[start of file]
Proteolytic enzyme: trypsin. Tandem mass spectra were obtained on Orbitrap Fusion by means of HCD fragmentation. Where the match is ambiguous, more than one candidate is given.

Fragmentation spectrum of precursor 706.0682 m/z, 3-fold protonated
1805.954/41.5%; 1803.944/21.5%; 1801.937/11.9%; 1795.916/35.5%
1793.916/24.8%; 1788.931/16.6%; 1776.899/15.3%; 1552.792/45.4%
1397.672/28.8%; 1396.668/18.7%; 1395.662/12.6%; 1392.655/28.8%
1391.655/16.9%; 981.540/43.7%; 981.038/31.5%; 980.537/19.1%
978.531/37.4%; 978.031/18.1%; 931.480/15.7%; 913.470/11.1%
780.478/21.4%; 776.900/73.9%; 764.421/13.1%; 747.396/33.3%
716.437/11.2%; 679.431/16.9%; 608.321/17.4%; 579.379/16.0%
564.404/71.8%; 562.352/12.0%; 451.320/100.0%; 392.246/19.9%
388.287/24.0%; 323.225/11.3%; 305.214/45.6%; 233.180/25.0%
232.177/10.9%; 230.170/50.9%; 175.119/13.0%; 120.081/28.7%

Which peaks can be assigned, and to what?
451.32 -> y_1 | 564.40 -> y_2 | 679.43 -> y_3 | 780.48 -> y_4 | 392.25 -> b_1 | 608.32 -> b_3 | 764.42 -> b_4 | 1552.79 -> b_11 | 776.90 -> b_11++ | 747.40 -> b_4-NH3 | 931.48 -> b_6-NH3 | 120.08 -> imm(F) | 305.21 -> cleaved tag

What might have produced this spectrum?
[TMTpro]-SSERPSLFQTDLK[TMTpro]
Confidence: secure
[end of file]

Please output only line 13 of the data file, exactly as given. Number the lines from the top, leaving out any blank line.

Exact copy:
Which peaks can be assigned, and to what?